Lead by example with the honesty

We are sitting pretty in the last 32 of the Carling Cup and it would be churlish to pretend that it's not an achievement that deserves a pat on the back.

We are sitting pretty in the last 32 of the Carling Cup and it would be churlish to pretend that it's not an achievement that deserves a pat on the back.

Torquay and Rotherham might not have been the toughest of tests, but don't forget our recent record against lower-league teams. Look also at the likes of Fulham, Manchester City and Middlesbrough, who were all dumped out of the competition this week by so-called minnows.

And the fact we put out a virtual reserve side at Rotherham made the result even more creditable.

However, that 4-2 win has failed to wipe out memories of last Saturday's defeat at home to Crystal Palace.

It was a dreadful game - one journalist said to me afterwards that he was mightily relieved he hadn't had to pay to watch it - and it was no surprise when Palace scored at the end.

In the same way that the travelling Norwich fans at Roots Hall 11 days ago just KNEW that Southend were going to get an equaliser, there can't have been many Canaries fans last weekend who were shocked when Shefki Kuqi found the back of the net.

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Palace had had several good chances in the second half, and Paul Gallacher - not for the first time in his few first-team appearances - had kept us in the game.

In contrast, I don't remember us having a shot on target until second-half injury time, and we ended up with what we deserved from the game.

So I was somewhat surprised to hear Nigel Worthington's comments after the match, in which he suggested we had played quite well and the game could have gone either way.

I know football is all about differences of opinion, but we must have been watching different games.

The match I had just sat through was turgid and boring, and the only reason we didn't lose by more goals was that Palace were also pretty dire.

Gary Doherty's post-match comments were more accurate than his manager's.

“You don't like to admit it, but we have not really created as many chances as we usually do at home, so that's disappointing and something we have to work on - creating chances and getting more shots off,” Doherty said.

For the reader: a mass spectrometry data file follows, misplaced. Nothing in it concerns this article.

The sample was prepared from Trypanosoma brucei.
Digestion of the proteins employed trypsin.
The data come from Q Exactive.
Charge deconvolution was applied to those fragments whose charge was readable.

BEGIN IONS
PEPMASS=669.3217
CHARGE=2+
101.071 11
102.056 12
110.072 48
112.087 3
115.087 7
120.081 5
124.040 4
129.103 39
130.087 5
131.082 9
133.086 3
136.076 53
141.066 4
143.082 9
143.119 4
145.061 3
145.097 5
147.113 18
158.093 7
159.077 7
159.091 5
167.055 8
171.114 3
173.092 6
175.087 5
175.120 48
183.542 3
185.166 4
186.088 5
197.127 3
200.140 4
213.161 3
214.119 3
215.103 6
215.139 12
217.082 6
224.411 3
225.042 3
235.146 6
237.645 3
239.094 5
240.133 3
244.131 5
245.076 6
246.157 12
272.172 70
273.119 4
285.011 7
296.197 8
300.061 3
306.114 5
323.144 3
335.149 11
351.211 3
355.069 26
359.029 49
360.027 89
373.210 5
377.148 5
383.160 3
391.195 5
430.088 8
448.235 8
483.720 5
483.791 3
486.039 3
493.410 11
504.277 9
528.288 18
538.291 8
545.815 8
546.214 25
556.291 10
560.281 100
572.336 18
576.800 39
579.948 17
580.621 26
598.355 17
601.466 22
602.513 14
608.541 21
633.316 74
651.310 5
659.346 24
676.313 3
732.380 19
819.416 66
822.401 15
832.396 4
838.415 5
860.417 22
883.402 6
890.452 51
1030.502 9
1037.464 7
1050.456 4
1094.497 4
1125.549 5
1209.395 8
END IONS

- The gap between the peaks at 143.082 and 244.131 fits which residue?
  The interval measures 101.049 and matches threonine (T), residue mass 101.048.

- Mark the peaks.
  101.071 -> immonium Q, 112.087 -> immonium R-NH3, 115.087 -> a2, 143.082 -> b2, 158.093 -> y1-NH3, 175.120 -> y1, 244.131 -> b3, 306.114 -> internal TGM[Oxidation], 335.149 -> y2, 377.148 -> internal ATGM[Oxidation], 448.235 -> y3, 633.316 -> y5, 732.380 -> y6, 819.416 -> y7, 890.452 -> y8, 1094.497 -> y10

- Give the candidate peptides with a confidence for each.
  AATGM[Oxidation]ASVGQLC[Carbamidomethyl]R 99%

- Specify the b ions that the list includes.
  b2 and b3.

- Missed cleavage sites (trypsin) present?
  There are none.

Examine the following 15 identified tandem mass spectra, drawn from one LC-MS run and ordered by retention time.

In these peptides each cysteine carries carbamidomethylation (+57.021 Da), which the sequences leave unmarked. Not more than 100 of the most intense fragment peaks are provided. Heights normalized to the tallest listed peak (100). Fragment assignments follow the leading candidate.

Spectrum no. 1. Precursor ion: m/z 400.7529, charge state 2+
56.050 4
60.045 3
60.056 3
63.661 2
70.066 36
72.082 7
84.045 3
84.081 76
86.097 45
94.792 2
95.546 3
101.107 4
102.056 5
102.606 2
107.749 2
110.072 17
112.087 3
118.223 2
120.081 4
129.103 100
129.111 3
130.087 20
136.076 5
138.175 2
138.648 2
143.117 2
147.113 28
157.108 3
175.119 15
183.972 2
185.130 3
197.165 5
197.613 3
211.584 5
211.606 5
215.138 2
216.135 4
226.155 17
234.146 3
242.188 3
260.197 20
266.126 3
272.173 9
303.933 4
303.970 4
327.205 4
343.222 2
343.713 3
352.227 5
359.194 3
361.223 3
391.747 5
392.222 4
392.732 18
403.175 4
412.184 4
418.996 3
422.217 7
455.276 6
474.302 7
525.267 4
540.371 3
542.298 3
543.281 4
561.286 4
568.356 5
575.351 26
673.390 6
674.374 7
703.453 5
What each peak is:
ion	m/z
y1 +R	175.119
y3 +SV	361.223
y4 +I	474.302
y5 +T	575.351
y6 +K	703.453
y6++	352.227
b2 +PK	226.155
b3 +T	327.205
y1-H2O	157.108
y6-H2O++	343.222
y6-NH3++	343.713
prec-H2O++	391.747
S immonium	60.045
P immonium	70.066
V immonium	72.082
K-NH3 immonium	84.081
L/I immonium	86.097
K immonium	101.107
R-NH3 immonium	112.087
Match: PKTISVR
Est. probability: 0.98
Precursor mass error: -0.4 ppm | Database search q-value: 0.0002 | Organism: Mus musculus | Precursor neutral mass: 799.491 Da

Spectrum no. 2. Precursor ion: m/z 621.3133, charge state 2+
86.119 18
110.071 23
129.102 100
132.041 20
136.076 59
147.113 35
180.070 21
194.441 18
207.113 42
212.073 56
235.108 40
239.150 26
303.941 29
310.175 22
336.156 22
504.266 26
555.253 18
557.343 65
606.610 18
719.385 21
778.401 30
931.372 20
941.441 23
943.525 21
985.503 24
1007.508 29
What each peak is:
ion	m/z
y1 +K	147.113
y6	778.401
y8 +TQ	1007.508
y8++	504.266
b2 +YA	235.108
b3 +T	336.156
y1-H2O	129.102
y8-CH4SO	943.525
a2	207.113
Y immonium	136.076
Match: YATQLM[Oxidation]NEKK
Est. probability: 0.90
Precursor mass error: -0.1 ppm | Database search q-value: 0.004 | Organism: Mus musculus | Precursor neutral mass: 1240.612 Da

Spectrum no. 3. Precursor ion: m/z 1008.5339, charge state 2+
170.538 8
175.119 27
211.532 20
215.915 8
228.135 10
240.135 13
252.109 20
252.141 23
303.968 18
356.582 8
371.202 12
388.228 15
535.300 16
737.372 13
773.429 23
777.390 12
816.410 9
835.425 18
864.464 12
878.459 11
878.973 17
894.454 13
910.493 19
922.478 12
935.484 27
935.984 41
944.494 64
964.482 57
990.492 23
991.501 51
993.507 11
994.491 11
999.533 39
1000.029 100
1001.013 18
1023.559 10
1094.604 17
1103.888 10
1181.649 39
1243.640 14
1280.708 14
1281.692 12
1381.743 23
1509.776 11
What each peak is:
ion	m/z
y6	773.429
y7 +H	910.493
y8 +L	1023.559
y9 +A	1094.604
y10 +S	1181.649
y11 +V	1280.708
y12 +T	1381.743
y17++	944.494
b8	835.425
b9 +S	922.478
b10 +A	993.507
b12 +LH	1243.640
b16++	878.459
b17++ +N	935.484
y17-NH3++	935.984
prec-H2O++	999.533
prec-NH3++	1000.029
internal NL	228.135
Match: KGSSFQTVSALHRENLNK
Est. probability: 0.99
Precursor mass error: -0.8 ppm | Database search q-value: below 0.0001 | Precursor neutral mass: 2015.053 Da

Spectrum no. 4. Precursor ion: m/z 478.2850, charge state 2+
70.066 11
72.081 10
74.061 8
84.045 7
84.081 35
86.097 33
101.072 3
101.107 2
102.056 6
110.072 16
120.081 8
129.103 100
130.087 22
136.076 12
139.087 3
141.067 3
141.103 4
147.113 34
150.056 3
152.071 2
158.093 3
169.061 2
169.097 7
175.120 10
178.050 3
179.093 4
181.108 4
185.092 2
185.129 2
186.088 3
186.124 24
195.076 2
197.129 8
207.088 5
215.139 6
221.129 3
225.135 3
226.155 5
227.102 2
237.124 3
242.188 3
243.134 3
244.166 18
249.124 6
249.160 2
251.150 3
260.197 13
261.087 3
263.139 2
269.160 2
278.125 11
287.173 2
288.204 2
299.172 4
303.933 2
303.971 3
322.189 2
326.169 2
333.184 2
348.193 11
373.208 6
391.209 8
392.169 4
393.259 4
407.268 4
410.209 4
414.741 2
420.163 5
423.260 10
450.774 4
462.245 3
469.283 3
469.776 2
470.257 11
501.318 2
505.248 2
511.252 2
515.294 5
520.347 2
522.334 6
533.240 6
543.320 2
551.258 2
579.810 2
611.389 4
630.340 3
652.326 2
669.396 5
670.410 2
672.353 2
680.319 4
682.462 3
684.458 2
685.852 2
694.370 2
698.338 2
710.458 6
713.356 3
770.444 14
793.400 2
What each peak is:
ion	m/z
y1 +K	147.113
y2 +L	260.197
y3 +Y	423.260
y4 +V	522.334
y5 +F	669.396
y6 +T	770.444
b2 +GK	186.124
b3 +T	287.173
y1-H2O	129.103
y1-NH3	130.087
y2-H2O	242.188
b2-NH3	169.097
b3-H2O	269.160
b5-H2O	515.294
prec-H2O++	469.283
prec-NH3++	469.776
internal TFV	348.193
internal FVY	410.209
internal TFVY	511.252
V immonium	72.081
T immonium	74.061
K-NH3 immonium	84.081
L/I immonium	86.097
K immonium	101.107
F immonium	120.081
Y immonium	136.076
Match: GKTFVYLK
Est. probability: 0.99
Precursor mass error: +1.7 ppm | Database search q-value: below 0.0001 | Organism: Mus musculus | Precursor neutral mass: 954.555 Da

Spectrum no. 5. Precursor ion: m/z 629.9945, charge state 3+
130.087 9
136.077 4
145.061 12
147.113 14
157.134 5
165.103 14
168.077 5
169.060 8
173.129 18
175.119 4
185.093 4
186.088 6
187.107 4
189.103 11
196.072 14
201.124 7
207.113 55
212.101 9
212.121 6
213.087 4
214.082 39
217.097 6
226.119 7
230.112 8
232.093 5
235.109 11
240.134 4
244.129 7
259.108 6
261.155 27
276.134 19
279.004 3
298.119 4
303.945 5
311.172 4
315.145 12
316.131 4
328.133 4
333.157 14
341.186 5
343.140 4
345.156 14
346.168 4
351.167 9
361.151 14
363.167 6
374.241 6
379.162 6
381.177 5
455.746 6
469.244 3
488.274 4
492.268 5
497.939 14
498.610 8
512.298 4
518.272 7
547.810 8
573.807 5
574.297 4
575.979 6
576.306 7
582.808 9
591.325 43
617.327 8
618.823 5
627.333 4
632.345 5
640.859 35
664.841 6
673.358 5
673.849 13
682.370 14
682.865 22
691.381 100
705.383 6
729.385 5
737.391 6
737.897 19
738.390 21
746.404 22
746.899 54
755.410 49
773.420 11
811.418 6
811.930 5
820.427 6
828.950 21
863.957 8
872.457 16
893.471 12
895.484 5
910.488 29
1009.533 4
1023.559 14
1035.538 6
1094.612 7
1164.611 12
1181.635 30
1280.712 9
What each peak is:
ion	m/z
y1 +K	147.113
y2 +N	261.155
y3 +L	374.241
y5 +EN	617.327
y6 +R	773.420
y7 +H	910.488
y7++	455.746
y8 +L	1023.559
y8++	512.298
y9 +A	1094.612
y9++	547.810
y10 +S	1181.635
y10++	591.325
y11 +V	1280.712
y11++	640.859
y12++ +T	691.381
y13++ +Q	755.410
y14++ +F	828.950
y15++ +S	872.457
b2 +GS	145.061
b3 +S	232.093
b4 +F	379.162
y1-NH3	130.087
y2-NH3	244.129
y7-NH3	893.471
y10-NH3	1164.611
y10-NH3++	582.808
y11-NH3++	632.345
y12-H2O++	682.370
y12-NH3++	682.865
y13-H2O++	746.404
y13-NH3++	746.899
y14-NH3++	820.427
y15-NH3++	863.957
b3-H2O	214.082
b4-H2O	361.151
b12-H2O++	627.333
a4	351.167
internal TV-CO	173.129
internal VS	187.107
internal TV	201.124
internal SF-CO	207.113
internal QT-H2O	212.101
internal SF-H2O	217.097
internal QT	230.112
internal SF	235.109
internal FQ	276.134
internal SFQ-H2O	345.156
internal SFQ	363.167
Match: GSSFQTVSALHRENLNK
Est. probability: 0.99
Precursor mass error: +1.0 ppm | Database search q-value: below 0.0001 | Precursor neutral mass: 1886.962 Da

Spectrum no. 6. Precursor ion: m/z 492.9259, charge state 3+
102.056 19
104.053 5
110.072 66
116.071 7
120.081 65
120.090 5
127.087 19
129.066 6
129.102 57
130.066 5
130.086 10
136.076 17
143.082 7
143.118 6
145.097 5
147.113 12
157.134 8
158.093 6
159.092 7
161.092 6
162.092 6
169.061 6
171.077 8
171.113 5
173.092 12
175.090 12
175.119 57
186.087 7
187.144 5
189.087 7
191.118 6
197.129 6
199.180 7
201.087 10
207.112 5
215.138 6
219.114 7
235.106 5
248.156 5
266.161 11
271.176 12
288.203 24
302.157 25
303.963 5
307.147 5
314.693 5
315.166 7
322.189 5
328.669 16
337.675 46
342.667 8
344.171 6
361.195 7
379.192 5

“You want confidence when you [play at home] and I do always feel like we are going to win when we come here, but they have turned us over today and we have had a terrible week.”

He added: “It has been disastrous, really. The start we had was really encouraging, but the two games at Coventry and Southend were awfully disappointing and it was the final nail in the coffin today.”

Honesty is a trait that Worthington has demanded from his players time and time again, and Doherty was giving us just that.

We've won just three of our first eight league games - and one of our three defeats came at Leeds, who have been so poor that they have just sacked their manager.

So today's match at Plymouth could be crucial. A win would settle the nerves, but another defeat would see the storm clouds begin to gather around Carrow Road once again.

So keep the Carling Cup run going, by all means, but let's get the league form sorted out. And fast.


The knives have been out in the Championship this week, with Kevin Blackwell and Bryan Robson both booted out of their clubs.

And with the managerial merry-go-round also involving John Gregory taking over at Queens Park Rangers, the early-season comfort zone looks to be well and truly over. Clubs are taking action.

I'm sure Delia and friends will be watching the situation at Leeds and West Brom with interest. If those teams struggle - and I think Leeds will have a poor season because their problems go way beyond Blackwell - we will no doubt be given the usual spiel that the sacking of managers never works . . . look at what happened when Ipswich got rid of George Burley . . . stability always pays off in the long term . . .

But it is easy to find an example to back up any theory. Of course you can find an instance where a manager has been sacked and the club ended up regretting a decision.

But does that mean Manchester United should never have sacked Ron Atkinson and appointed Alex Ferguson? Or that Leicester should never have replaced Mark McGhee with Martin O'Neill.

And - closer to home - who was it who sacked Mike Walker from Carrow Road?

Given Delia's obvious support and affection for Worthington, it's worth following the chain of events that followed Walker's sacking in 1998.

Because without getting rid of Walker, there would have been no Bruce Rioch, no Bryan Hamilton and, ultimately, no Worthington.

So sacking a manager hasn't always been a bad move, has it, Delia?